The evolution of Valentine’s Day has followed a course similar to the evolution of Santa Claus. It began with legends surrounding an obscure saint (actually, there’s more than one St. Valentine) from early Christian history that oddly morphed over the centuries into something else entirely. Then it exploded into a pop culture and commercial phenomenon in Victorian England (thank the Brits for greeting cards, flowers, and “confectionaries”), with the United States quickly jumping on the bandwagon.
No one knows for sure how a February 14th feast day commemorating a martyr(s) came to be a celebration of Eros love. It’s possible that when 5th Century Pope Gelasius l abolished the ancient Roman pagan fertility festival, Lupercalia (celebrated on February 15th), it ended up just meshing with St. Valentine’s Day. All we know is that “Volantynys day” abruptly shows up in a romantic poem by Geoffrey Chaucer in the 14th Century and it’s been with us ever since.
So what should Christians make of today’s Valentine’s Day?
As much as purely possible! Valentine was a saint and Eros is not Cupid’s domain. It’s God’s! Christians should be the most unashamed, exuberant celebrators of romantic love there are, and the strongest guardians of God’s design and boundaries, because God made it for us to enjoy (1 Timothy 6:17)! And God, the greatest romantic in existence, has designed it to give us a taste of the greatest romance that will ever exist, of which all Christians will experience.
Be Drunk with Love!
On the Desiring God blog we tackle, with blood-earnestness, the issues of sexual sin, the scourge of pornography, the anguish of same-sex struggles, and the complexities and difficulties of marriage, dating, and singleness. We all know the crucial need to guard ourselves, our children and each other against our indwelling, sexually broken depravity and a culture that shoves illicit sexuality in our faces every day.
But just for a moment, let’s not dwell on the dangers and disappointments of Eros. Let’s simply savor the purely intoxicating joy that God intends for betrothed and married lovers!
Yes, intoxicating. That’s Bible-talk for romantic love:
Friends, drink, and be drunk with love! (Song of Solomon 5:1)
Be drunk with love! I would say that’s a sweet imperative. The Bible doesn’t want us to drink in moderation when it comes to loving our lover. We are to drink deeply and become inebriated.
Like the Best Wine
So in that sense Valentine’s Day is a good day to get drunk. And a good place for some wine tasting is in the Song of Solomon. One read and it isn’t surprising that this wild drinking romp through the vineyard of betrothed (pre-consummated) and marital romantic love makes it one of the most controversial books of the Bible! Here are some of its wine samples:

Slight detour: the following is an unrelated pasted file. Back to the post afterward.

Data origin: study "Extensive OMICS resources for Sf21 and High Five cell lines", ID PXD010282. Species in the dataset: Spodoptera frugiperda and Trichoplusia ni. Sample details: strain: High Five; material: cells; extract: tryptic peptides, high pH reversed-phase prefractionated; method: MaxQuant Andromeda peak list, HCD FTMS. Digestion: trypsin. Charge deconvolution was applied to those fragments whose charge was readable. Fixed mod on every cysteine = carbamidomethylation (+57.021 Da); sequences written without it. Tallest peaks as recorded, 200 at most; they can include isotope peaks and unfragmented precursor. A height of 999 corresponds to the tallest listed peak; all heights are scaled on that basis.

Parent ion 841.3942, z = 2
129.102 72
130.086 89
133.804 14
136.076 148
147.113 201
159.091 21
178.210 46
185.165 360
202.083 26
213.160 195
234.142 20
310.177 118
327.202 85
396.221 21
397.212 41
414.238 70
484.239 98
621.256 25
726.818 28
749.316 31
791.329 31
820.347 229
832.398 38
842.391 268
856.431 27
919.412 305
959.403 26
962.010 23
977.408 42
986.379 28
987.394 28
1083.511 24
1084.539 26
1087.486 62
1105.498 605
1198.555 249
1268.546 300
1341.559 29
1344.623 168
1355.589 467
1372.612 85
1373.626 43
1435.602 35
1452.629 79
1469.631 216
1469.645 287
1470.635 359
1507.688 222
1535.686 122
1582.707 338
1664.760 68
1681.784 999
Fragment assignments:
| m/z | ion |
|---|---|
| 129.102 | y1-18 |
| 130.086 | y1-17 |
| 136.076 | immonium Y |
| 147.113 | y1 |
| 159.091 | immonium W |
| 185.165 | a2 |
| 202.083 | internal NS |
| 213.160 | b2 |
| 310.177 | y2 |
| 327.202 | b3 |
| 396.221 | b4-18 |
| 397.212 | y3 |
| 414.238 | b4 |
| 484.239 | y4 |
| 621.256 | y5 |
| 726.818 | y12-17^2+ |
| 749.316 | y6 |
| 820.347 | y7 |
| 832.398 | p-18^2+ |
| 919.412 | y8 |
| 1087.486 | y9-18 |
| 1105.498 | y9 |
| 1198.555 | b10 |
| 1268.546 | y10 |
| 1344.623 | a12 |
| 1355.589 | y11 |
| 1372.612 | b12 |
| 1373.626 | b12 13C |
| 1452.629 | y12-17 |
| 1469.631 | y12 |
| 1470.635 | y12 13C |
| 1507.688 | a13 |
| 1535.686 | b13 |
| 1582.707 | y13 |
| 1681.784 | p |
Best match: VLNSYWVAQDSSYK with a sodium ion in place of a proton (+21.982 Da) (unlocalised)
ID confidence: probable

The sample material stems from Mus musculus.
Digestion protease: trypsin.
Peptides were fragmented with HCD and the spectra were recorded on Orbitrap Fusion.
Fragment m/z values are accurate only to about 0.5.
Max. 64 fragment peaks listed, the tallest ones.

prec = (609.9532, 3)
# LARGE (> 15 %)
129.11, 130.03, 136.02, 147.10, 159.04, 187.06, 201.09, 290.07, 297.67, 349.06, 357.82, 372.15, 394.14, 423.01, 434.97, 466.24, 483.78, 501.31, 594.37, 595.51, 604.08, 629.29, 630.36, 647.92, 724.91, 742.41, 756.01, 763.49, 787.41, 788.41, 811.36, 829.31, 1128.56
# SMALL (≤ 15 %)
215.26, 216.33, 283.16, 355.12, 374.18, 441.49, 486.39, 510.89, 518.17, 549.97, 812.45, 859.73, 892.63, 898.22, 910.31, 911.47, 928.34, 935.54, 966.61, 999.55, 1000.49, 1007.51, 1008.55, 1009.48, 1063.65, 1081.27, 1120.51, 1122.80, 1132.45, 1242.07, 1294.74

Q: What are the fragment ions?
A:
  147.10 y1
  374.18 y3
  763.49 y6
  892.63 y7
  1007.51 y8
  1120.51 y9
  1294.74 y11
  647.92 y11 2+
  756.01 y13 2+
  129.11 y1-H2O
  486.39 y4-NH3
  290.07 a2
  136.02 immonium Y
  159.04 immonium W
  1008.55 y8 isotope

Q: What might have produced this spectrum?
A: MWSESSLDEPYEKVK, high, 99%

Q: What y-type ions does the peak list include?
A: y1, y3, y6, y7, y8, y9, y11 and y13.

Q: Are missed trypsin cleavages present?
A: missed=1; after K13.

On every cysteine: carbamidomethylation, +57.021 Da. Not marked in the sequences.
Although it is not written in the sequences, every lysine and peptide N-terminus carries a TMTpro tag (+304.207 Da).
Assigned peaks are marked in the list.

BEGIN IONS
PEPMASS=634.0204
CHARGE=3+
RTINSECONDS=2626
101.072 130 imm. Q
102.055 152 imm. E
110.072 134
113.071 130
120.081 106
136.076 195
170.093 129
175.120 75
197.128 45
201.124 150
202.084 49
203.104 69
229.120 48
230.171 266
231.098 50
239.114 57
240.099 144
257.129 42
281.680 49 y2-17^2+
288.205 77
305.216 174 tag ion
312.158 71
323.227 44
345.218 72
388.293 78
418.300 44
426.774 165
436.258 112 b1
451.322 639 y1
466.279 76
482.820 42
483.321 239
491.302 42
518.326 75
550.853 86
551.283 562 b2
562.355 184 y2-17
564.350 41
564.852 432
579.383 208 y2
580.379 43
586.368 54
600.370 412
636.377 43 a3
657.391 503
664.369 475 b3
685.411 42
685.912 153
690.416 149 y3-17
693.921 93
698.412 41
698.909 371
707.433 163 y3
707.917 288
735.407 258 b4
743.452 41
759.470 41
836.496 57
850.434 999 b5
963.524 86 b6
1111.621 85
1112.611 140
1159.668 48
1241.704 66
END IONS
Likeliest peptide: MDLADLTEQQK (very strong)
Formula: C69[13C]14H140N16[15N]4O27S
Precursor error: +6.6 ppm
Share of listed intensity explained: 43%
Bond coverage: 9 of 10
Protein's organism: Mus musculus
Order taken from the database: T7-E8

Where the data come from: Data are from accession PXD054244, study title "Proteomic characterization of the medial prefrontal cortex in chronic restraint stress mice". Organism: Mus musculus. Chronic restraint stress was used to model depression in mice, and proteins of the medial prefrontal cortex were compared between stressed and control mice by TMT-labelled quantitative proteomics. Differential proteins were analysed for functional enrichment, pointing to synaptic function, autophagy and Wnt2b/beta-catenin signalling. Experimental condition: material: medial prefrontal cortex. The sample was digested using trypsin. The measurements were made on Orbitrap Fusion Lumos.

Let him kiss me with the kisses of his mouth!
For your love is better than wine. (Song 1:2)
How beautiful is your love, my sister, my bride!
How much better is your love than wine. (Song 4:10)
He brought me to his banqueting house (literally “house of wine”),
and his banner over me is love. (Song 2:4)
I came to my garden, my sister, my bride. . .
I drank my wine with my milk. (Song 5:1)
Your navel is a rounded bowl
that never lacks mixed wine. (Song 7:2)
Your mouth like the best wine.
It goes down smoothly for my beloved,
gliding over lips and teeth. (Song 7:9)
The taste of God’s Eros is like the best wine — even better! (There was more to Jesus’s first miracle than we first thought (John 2:1–11)!) And it’s meant to be drunk freely.
Married lovers, have you lost your taste for this wine? If so, go to the Song together. Walk back through the vineyards. Have foxes gotten in and spoiled them (Song 2:15)? It may be that for you this Valentine’s Day is a moment when you resolve together to “awaken love” (Song 3:5). Flowers, cards, and confectionaries won’t do that. Love awakens when you revel in each other.
Husbands, read sections 4:1–5 and 7:1–4. Hear the Song’s groom salivate over his bride’s eyes, hair, teeth, lips, cheeks, neck, breasts, feet, thighs, navel, belly, and nose. Let your lover hear your delight in her body!
Wives, read 5:10–16 and listen to the bride savor her groom’s locks, eyes, cheeks, lips, arms, body, legs, and mouth. Let your lover hear you luxuriate out loud in what you admire.
Hear again God’s invitation to you:
Friends, drink, and be drunk with love! (Song 5:1)
God wants married lovers to experience deeply, and future married lovers to anticipate, the full-orbed sensual and spiritual pleasure of erotically loving another embodied soul. And he designed this intoxication to occur within the safe chamber of marriage because forbidden intoxication can kill (Proverbs 5:15–19, 20–23).
I Am My Beloved’s and My Beloved Is Mine
But of course there is much more to the Song of Solomon than a celebration of marital Eros. In it is woven the mystery of the Great Romance:
“Therefore a man shall leave his father and mother and hold fast to his wife, and the two shall become one flesh.” This mystery is profound, and I am saying that it refers to Christ and the church. (Ephesians 5:31–32)
Because of this, the Song can be savored by every Christian. The deepest drink, the most wonderful inebriation Eros can provide any husband and wife in this age is only a copy and shadow of what’s to come. No Christian will miss out on the real thing.
At the marriage supper of the Lamb, when we drink the real wine with our Groom and enjoy an intimacy with him that we had only previously known in metaphors, then we will really know what was meant by “I am my beloved’s and my beloved is mine” (Revelation 19:6–8; Matthew 26:29; Song 6:3).
And then we will all know what true and wholly pure intoxication is.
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